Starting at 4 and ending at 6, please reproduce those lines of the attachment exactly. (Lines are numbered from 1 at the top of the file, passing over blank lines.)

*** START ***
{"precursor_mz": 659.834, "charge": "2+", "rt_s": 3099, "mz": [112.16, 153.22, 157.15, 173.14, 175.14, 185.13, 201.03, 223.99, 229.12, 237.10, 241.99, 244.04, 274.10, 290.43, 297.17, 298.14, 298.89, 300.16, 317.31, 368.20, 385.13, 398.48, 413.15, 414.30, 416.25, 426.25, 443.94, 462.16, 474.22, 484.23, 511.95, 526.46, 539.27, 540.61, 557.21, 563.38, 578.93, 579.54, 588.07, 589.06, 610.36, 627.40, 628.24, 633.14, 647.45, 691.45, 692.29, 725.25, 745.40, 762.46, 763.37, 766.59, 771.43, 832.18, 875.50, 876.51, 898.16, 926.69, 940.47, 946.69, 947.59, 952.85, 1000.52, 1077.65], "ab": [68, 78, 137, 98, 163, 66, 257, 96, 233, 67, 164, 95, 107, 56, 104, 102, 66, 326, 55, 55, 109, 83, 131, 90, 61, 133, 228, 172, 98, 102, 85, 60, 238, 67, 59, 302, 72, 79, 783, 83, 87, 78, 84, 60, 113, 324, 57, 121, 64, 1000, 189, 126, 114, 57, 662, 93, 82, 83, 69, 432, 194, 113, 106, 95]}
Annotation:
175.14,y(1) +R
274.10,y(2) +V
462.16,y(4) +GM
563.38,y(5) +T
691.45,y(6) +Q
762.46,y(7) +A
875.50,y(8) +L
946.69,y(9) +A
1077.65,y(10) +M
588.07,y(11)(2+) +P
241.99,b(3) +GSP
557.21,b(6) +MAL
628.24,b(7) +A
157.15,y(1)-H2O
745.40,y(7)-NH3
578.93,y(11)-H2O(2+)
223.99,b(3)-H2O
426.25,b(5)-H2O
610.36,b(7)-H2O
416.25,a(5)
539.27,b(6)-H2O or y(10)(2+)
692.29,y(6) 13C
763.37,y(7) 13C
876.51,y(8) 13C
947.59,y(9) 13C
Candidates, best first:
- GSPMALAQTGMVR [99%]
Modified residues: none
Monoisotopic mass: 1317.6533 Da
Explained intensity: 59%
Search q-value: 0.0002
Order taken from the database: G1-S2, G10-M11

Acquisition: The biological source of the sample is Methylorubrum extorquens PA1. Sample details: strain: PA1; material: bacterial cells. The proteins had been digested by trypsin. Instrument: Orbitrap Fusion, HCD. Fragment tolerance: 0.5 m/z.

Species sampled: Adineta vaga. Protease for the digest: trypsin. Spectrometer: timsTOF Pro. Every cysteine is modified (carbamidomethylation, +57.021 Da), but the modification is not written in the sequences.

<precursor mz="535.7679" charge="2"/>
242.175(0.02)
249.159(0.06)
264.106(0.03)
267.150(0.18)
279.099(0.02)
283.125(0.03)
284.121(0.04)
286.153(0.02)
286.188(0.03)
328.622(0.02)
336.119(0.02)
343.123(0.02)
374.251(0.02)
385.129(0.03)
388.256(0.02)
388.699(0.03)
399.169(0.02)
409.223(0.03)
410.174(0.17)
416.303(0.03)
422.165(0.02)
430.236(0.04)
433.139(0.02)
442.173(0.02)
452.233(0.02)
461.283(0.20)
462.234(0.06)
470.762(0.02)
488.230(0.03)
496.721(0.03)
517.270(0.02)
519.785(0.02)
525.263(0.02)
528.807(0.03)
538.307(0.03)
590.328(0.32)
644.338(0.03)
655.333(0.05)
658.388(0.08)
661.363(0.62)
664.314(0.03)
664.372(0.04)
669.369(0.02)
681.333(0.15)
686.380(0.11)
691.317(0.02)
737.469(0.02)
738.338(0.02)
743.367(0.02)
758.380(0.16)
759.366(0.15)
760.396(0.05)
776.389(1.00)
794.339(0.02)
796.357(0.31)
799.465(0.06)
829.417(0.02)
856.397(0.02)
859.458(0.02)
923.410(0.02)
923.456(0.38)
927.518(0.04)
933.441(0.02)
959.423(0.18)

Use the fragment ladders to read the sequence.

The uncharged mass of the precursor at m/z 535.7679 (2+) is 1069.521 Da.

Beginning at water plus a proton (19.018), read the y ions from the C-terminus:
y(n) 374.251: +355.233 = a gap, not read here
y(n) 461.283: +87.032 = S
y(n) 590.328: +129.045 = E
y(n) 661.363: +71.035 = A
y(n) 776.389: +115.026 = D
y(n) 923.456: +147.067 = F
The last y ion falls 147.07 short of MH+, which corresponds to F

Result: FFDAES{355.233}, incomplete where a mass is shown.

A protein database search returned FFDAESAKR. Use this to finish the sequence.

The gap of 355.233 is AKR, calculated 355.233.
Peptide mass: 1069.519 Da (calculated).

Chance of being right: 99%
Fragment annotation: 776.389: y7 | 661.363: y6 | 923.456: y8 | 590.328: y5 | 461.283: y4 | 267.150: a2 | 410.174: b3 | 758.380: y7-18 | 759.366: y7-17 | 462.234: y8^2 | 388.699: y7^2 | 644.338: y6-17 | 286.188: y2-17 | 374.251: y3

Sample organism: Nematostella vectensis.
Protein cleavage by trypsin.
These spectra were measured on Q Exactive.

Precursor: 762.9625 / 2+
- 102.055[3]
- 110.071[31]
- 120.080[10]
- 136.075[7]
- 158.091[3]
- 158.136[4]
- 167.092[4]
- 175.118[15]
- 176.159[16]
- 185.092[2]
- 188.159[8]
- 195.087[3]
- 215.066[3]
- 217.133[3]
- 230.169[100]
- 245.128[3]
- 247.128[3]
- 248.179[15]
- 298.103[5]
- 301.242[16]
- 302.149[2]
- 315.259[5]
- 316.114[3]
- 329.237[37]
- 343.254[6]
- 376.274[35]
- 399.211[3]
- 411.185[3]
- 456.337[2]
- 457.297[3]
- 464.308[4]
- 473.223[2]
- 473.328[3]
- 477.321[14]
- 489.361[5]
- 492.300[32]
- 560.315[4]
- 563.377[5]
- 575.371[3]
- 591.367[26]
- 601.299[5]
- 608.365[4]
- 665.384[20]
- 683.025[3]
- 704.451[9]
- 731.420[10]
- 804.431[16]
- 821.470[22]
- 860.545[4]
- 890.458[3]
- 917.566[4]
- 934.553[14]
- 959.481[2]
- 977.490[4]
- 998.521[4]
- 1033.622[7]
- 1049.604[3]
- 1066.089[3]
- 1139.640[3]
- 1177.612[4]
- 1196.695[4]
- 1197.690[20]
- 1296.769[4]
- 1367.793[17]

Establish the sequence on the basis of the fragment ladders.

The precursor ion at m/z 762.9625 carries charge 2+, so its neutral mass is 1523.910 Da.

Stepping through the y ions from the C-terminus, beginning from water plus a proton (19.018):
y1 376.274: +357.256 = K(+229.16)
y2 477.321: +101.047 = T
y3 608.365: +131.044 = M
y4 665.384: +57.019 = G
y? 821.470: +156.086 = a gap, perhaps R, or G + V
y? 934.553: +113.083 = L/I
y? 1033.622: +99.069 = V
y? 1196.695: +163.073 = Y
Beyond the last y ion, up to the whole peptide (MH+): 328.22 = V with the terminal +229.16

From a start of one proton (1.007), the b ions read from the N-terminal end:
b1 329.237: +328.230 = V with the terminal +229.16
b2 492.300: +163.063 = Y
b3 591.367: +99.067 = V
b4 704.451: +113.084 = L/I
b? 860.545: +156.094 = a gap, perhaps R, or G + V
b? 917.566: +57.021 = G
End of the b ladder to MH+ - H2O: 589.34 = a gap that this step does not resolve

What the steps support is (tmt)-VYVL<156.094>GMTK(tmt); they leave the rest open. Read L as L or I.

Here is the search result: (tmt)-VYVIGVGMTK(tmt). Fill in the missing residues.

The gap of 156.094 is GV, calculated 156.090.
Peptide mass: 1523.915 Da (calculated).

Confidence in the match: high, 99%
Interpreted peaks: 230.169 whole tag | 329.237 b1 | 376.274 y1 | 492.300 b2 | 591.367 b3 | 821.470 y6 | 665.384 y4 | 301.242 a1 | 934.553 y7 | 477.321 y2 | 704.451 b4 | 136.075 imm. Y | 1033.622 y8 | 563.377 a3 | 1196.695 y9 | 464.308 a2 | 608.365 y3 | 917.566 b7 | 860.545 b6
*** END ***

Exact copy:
274.10,y(2) +V
462.16,y(4) +GM
563.38,y(5) +T